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Re: GEOSTATS: interpolating pH values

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  • Rane Curl
    ... I am responding to this as a chemist, and not as expert in kriging. I am also sure that others have dealt with pH values in this context in one way or
    Message 1 of 6 , Feb 5 11:34 PM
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      On Fri, 6 Feb 1998, Inakwu Ominyi Odeh wrote:

      > The transformation bias of pH values as negative log of H+ concentrations being
      > referred to here is important iff the pH range within the immediate domain used
      > for kriging is large. If the range is within a unity, then there is probably
      > not much to be gained by transforming back to H+ concentration before kriging.
      > If, however, the pH range is 2 or more, then theoretically, additivity bias may
      > be introduced as a result of any quantitative interpolation. One should judge
      > each case carefully before embarking on kriging of pH values or their H+ conc.
      > But then other problems may arise as the H+ concentration (in soil) is
      > generally very low and may vary (spatially) exponentially.

      I am responding to this as a chemist, and not as expert in kriging. I am
      also sure that others have dealt with pH values in this context in one way
      or another, but I would raise questions about the procedures being
      recommended and the theoretical foundation for them.

      While [H+] is "additive" as a strong acid with nothing else present, in an
      real environment there are many other solutes present as well as reactive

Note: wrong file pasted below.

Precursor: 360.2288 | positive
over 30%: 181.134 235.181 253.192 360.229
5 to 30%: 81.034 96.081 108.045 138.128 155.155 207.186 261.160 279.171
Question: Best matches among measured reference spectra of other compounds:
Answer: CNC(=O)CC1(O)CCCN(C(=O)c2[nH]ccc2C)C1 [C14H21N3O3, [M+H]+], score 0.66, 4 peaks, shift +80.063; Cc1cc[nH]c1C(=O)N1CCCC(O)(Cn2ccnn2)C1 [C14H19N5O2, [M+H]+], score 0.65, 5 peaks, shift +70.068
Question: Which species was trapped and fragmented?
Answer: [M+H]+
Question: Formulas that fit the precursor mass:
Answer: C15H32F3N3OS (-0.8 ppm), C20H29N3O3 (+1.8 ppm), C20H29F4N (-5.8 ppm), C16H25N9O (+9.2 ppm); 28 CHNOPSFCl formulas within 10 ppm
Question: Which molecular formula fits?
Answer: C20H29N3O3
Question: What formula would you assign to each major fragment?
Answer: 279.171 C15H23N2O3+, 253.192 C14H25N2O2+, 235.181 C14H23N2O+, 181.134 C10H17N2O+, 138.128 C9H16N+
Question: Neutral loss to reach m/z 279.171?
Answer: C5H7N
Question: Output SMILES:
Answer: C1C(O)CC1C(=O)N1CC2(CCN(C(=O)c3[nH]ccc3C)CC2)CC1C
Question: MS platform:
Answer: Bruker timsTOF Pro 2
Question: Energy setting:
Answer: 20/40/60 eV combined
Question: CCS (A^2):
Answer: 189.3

minerals. Natural solutions are usually buffered, so mixing two solutions
      of different pH does *not* average the [H+]. I would suggest that the
      objective be looked at more deeply and a transformation of pH for the
      purposes of kriging be chosen on a more realistic basis than additivity of
      [H+].

      There may even be justification for using pH. After all, the *solutions*
      do not get mixed when kriging - just the numbers. pH does represent a real
      thermodynamic quantity, which is the Gibbs Free Energy of formation of
      [H+] in solution and, under some conditions, free energies are additive.
      Other reactions also respond in a multiplicative manner to [H+] (via
      mass-action equilibria), so the pA of (the activities) of those other
      species respond in a generally additive manner to changes in pH.

      I presume that someone, somewhere, has done a much more thorough
      investigation of the meaning of kriging in pH, but I would not dismiss it
      out of hand unless some more fundamental objections can be put forward
      that the "additivity of [H+]" (sometimes, but rarely).

      --Rane L. Curl
      Prof. of Chemical Engineering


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